As I argued a few years ago, one result of this situation is that explicitly literary works – including most of the unusual, hard-to-categorise, original or difficult works – are increasingly published by smaller publishers. This isn’t because big publishers are evil or stupid (though this might also be true), but because they have higher overheads, and they simply need their books to sell at a certain rate to make a profit. Smaller publishers can make money from smaller print runs because they tend to have fewer upfront costs, and because they can use other techniques – such as selling direct to the public at launches and events – to increase their margins. Smaller publishers are also far more likely to benefit from Australia Council grants to help offset the cost of ambitious and culturally important publishing lists.
Even in a publishing ecosystem like this, very important books don’t get published. This, also, is not new. Joyce’s Dubliners was rejected by eighteen publishers. David Markson’s Wittgenstein’s Mistress was rejected by fifty-four publishers (and he kept a list!). Gertrude Stein once received a brutal rejection letter in a parody of her own style from London publisher Arthur C Field: ‘Being only one, having only one pair of eyes, having only one time, having only one life, I cannot read your M.S. three or four times. Not even one time.’
What is the oft-rejected author to do? Well, for US author Sergio De La Pava – after eighty-eight different agents rejected his novel – the only recourse was to self-publish his A Naked Singularity (2008) with little hope of success. His wife, Susanna, determinedly kept sending out copies to online reviewers, and the novel slowly accrued a cult following. It was picked up by the University of Chicago Press and won the PEN/Robert W Bingham Prize for a first novel in 2013. It is, in my view, one of the best novels by a US author in the last twenty years.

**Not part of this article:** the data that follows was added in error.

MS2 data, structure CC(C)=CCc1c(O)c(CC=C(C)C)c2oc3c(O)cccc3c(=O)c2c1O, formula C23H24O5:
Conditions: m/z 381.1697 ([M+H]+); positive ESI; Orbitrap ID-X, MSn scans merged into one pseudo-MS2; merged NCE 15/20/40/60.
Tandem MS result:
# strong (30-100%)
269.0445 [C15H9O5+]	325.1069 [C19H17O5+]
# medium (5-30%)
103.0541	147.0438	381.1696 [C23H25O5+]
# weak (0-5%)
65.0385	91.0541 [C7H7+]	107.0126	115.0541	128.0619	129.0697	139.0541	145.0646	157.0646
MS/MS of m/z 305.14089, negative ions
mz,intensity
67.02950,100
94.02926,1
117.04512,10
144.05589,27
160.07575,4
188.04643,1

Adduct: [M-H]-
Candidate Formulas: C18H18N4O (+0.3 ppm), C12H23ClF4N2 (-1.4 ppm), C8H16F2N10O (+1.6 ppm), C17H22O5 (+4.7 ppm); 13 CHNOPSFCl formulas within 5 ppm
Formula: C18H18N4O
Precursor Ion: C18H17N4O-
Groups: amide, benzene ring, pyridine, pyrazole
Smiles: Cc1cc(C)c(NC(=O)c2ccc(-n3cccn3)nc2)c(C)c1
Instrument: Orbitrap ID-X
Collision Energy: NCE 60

Perhaps this is the literary self-publisher’s equivalent of becoming an unlikely bestseller. There have been a few similar examples, including Australia’s own Nicholas John Turner, whose bizarre and wonderful, Hang Him When He Is Not There, was self-published in Australia before being picked up by the UK publisher Splice (and shortlisted for the 2019 Republic of Consciousness Prize). It has recently been published by the US publisher Zerogram Press. Self-publishing is becoming an increasingly important conduit for literature, especially for works that are unusual, eccentric, or difficult – or what I like to think of as, you know, good books.